§14. Now I comment on the second of the three “Platonic” epigrams, Greek Anthology 5.79, as translated at §12.3c. In this epigram, Platonic desire is metaphorized as a heteroerotic yearning to kiss a girl on the lips, and, in this case, the male speaker seems to be expressing a hope that the mouth-to-mouth kissing will lead the girl to go further—to go all the way, as it were, and thus to give him a share of her partheniā or ‘girlhood’. Let’s go all the way, he says to her, since life is short, and the ripeness of the apple, just like your ripeness, will last only for a very short time. But the question remains: does the wording of this sexual proposition mean that the speaker intends to cancel the girl’s “virginity,” in the sense of changing her from being sexually inactive to sexually active? I think not. As I have already argued at §8, with reference to the wording of Sappho, the word partheniā refers simply to the social status of girlhood—of being a girl, that is, being a girl before becoming a woman by way of having sexual intercourse with a man. So, in terms of such an argument, the Greek word partheniā as applied to the girlhood of a girl does not indicate sexual inactivity—as does the English word virginity. As we will soon see more clearly, in terms of the songs attributed to Sappho, a girl—as girl—may actually engage in sexual activity with other girls, or with women as well. Accordingly, I will continue to avoid the English word virginity as a translation of the Greek word partheniā. What I have just said, however, now leads to a new question: in a Platonic context, how can sexuality be metaphorized within the realm of partheniā as ‘girlhood’? I think that the answer is simple: Platonic love includes homoerotic models for female as well as male humans. Such inclusivity can be inferred, I think, from a close reading of a text I have already highlighted: it is the hymn to Eros as performed by the stage-Socrates in the Phaedrus of Plato. But this answer leads to yet another question: what does it mean, for a male speaker to ask a girl to give up to him a share of her girlhood, as we read at line 2 of Greek Anthology 5.79? The answer to this question will need to be postponed until a later stage of my argumentation.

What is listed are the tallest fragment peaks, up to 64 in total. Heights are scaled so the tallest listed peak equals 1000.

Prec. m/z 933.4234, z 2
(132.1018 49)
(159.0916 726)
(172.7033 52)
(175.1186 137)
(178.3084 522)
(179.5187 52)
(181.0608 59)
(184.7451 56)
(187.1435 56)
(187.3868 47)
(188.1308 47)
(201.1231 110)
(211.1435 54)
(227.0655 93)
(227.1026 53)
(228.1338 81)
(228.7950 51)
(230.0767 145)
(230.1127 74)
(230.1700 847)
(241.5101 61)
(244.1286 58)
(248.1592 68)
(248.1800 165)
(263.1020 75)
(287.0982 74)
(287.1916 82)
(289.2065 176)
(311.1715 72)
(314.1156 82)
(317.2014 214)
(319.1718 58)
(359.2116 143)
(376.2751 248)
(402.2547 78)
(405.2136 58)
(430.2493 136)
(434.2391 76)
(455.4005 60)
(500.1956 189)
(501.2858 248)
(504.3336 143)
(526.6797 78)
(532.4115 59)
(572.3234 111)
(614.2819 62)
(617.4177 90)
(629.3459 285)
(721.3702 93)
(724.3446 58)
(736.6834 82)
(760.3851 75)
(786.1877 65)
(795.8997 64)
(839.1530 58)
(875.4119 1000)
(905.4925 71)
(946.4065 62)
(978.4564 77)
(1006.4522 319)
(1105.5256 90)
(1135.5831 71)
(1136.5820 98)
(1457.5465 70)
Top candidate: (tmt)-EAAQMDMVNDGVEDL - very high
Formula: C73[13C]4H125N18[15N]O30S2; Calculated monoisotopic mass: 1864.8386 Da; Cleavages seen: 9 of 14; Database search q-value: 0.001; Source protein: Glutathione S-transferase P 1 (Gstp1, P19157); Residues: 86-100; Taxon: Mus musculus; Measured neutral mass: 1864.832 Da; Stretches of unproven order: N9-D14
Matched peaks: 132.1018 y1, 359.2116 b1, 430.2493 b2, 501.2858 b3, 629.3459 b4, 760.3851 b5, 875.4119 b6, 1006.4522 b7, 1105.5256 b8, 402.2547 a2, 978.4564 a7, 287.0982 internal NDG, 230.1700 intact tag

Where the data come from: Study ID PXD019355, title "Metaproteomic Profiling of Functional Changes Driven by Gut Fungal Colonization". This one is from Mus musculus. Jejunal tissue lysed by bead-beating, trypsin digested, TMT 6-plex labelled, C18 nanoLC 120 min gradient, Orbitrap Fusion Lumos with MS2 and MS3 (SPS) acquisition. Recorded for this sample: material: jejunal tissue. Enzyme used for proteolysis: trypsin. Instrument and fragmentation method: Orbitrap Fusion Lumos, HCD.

§15. Now I comment, briefly, on the third of the three “Platonic” epigrams, Greek Anthology 5.80, as translated at §12.3c. Here too, as in Greek Anthology 5.79, the ripeness of the apple is short-lived—just like the ripeness of the girl who is being compared to the apple. Both the apple and the girl will soon be ‘fading’.
Back to Paulus Silentiarius
§16. Now I return to the context of erōs at line 4 of the epigram by Paulus Silentiarius, 5.246 in the Greek Anthology, translated at §1.1c. I repeat here my literal translation of the first four lines:
1. Soft are the kisses [philēmata] of Sappho. Soft are with her limbs [guia]
2. the entanglements—with those snow-white limbs of hers. Soft are all her tuneful-parts [melē].
3. But her soul [psūkhē] is made of hard-adamant, resisting-all-persuasion [a-peithēs]. That is because it goes only as far as
4. —I mean, the desire [erōs] goes only as far as—mouth-and-mouth [stomata]; as for all the other things, it [= erōs] has-to-do-with girlhood [partheniā].
§17. Here at line 4 of 5.246, as at line 2 of the Platonic epigram, 5.79, translated at §12.3c, we find a parallel use of the Greek word partheniā in the sense of ‘girlhood’. And, here too at 5.246 as at 5.79, the spelling of the word is parallel, written in its Ionic form, partheniē. As we contemplate the parallelisms here, we now finally get to see the ambiguity built into the combining of erōs ‘desire’ with partheniā ‘girlhood’ at line 4 in the epigram of Paulus, 5.246. In the two paragraphs that follow, at §18 and at §19, I show two different interpretations.